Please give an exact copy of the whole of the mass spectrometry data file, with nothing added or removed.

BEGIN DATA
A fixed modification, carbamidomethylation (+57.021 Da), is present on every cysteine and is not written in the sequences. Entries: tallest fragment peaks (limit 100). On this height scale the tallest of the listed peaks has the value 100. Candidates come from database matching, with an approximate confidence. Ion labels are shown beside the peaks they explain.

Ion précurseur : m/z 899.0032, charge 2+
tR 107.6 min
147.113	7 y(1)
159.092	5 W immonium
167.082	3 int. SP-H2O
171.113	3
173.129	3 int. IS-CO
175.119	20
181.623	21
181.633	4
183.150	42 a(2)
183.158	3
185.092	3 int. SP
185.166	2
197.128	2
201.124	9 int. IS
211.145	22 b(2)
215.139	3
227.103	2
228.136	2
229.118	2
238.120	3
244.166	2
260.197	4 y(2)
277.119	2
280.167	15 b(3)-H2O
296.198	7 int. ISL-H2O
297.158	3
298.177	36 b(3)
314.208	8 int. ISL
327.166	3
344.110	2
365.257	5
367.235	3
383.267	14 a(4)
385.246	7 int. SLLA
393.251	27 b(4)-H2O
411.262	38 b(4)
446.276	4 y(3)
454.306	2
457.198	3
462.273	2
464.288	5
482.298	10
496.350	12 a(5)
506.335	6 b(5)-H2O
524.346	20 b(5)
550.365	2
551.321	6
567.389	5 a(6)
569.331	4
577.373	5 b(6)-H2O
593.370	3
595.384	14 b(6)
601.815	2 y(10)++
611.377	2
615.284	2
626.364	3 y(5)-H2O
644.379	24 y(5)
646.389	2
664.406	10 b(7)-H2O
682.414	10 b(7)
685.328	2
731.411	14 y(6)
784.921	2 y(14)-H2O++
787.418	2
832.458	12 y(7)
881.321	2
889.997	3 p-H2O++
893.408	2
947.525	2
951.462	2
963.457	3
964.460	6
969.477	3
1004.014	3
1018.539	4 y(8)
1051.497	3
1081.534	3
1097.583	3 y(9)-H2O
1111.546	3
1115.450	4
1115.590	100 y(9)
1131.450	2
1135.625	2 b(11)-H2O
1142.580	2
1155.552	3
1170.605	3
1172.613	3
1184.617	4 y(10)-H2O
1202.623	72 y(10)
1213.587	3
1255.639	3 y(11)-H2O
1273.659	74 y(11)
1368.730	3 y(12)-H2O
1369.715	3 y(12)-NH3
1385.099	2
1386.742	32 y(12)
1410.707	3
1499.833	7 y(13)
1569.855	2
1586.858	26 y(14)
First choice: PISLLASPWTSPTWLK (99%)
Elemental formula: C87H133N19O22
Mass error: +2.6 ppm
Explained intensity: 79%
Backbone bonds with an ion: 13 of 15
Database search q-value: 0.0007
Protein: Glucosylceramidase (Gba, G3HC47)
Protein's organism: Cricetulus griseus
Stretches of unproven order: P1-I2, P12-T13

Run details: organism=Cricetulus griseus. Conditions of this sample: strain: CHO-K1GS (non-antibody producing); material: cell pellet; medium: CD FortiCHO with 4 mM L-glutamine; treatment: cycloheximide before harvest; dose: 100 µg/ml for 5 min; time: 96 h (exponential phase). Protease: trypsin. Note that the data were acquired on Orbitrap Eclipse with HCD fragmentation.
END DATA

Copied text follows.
A fixed modification, carbamidomethylation (+57.021 Da), is present on every cysteine and is not written in the sequences. Entries: tallest fragment peaks (limit 100). On this height scale the tallest of the listed peaks has the value 100. Candidates come from database matching, with an approximate confidence. Ion labels are shown beside the peaks they explain.

Ion précurseur : m/z 899.0032, charge 2+
tR 107.6 min
147.113	7 y(1)
159.092	5 W immonium
167.082	3 int. SP-H2O
171.113	3
173.129	3 int. IS-CO
175.119	20
181.623	21
181.633	4
183.150	42 a(2)
183.158	3
185.092	3 int. SP
185.166	2
197.128	2
201.124	9 int. IS
211.145	22 b(2)
215.139	3
227.103	2
228.136	2
229.118	2
238.120	3
244.166	2
260.197	4 y(2)
277.119	2
280.167	15 b(3)-H2O
296.198	7 int. ISL-H2O
297.158	3
298.177	36 b(3)
314.208	8 int. ISL
327.166	3
344.110	2
365.257	5
367.235	3
383.267	14 a(4)
385.246	7 int. SLLA
393.251	27 b(4)-H2O
411.262	38 b(4)
446.276	4 y(3)
454.306	2
457.198	3
462.273	2
464.288	5
482.298	10
496.350	12 a(5)
506.335	6 b(5)-H2O
524.346	20 b(5)
550.365	2
551.321	6
567.389	5 a(6)
569.331	4
577.373	5 b(6)-H2O
593.370	3
595.384	14 b(6)
601.815	2 y(10)++
611.377	2
615.284	2
626.364	3 y(5)-H2O
644.379	24 y(5)
646.389	2
664.406	10 b(7)-H2O
682.414	10 b(7)
685.328	2
731.411	14 y(6)
784.921	2 y(14)-H2O++
787.418	2
832.458	12 y(7)
881.321	2
889.997	3 p-H2O++
893.408	2
947.525	2
951.462	2
963.457	3
964.460	6
969.477	3
1004.014	3
1018.539	4 y(8)
1051.497	3
1081.534	3
1097.583	3 y(9)-H2O
1111.546	3
1115.450	4
1115.590	100 y(9)
1131.450	2
1135.625	2 b(11)-H2O
1142.580	2
1155.552	3
1170.605	3
1172.613	3
1184.617	4 y(10)-H2O
1202.623	72 y(10)
1213.587	3
1255.639	3 y(11)-H2O
1273.659	74 y(11)
1368.730	3 y(12)-H2O
1369.715	3 y(12)-NH3
1385.099	2
1386.742	32 y(12)
1410.707	3
1499.833	7 y(13)
1569.855	2
1586.858	26 y(14)
First choice: PISLLASPWTSPTWLK (99%)
Elemental formula: C87H133N19O22
Mass error: +2.6 ppm
Explained intensity: 79%
Backbone bonds with an ion: 13 of 15
Database search q-value: 0.0007
Protein: Glucosylceramidase (Gba, G3HC47)
Protein's organism: Cricetulus griseus
Stretches of unproven order: P1-I2, P12-T13

Run details: organism=Cricetulus griseus. Conditions of this sample: strain: CHO-K1GS (non-antibody producing); material: cell pellet; medium: CD FortiCHO with 4 mM L-glutamine; treatment: cycloheximide before harvest; dose: 100 µg/ml for 5 min; time: 96 h (exponential phase). Protease: trypsin. Note that the data were acquired on Orbitrap Eclipse with HCD fragmentation.